Thursday, September 13, 2001
GE, Honeywell file appeal
Seek reversal of EU's ruling blocking merger
The Associated Press
STAMFORD, Conn. General Electric Co. and Honeywell International Inc. filed appeals Wednesday of the European Union's decision to block their $41 billion merger.
The EU announced July 3 it was blocking the GE-Honeywell agreement, the first time it ever bore sole responsibility for stopping an all-American deal. The appeals were filed with the Court of First Instance in Luxembourg.
We believe there were errors of substance and procedure, said Gary Sheffer, a GE spokesman. It is intended to overturn the decision based on these errors.
But a decision on the appeal could take years, so even a successful appeal would be too late for the merger to go forward, Mr. Sheffer noted.
We believe that it's not feasible for the appeal to be decided in time for completion of the merger, Mr. Sheffer said.
GE wants to refute the commission's finding that the company has a dominant position in the jet engine market. That ruling, if allowed to stand, could make it difficult for GE to make future acquisitions.
Tom Crane, a Honeywell spokesman, would not comment on whether a successful appeal could allow the merger to go forward.
Our appeal argues the commission's findings are without merit, Mr. Crane said.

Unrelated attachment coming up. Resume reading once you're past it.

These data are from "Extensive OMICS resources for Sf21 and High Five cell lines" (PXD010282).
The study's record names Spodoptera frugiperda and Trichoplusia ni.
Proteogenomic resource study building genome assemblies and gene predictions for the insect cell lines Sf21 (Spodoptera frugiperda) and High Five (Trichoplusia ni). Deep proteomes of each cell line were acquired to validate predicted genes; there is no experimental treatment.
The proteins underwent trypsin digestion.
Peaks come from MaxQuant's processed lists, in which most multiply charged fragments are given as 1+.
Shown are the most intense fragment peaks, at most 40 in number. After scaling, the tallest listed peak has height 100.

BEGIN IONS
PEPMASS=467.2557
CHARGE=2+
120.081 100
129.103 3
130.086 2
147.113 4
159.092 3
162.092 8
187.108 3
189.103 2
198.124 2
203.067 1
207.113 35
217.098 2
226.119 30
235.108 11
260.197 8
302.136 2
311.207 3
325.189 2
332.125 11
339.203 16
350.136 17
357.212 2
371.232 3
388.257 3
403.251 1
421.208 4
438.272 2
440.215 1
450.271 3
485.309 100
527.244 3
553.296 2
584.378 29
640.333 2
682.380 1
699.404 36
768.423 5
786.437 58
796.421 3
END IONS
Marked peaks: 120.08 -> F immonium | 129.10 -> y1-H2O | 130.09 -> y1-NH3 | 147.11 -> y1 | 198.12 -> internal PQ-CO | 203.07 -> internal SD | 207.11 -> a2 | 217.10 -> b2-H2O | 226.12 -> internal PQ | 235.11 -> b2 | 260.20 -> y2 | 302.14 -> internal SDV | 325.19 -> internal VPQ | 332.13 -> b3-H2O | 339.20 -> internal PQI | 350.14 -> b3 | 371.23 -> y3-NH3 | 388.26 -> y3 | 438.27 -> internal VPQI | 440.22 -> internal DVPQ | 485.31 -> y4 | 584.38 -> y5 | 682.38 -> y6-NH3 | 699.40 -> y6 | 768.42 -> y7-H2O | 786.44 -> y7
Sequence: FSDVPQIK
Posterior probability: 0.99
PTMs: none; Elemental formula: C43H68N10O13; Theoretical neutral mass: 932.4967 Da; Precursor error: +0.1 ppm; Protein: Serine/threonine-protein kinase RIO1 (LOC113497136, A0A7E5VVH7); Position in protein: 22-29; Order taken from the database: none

The court has yet to annul a merger prohibition since the EU began reviewing them under its current laws a decade ago.
Of six merger prohibitions appealed, three have been upheld and the others are pending, including last year's WorldCom-Sprint deal, which was blocked on both sides of the Atlantic.
Antitrust lawyers complain that the European courts act too slowly to save deals, but say appeals can still be valuable in clarifying legal issues.
Top on the list in the GE-Honeywell case is the EU's reasoning that GE might have been able to drive competitors out of the aerospace market by offering customers a complete package of GE engines, Honeywell avionics and financing from GE Capital Aviation Services.
That so-called bundling theory was sharply criticized in the United States, where regulators are more inclined to allow businesses to pursue such synergies, in part because they have more power to break up any monopolies that might result.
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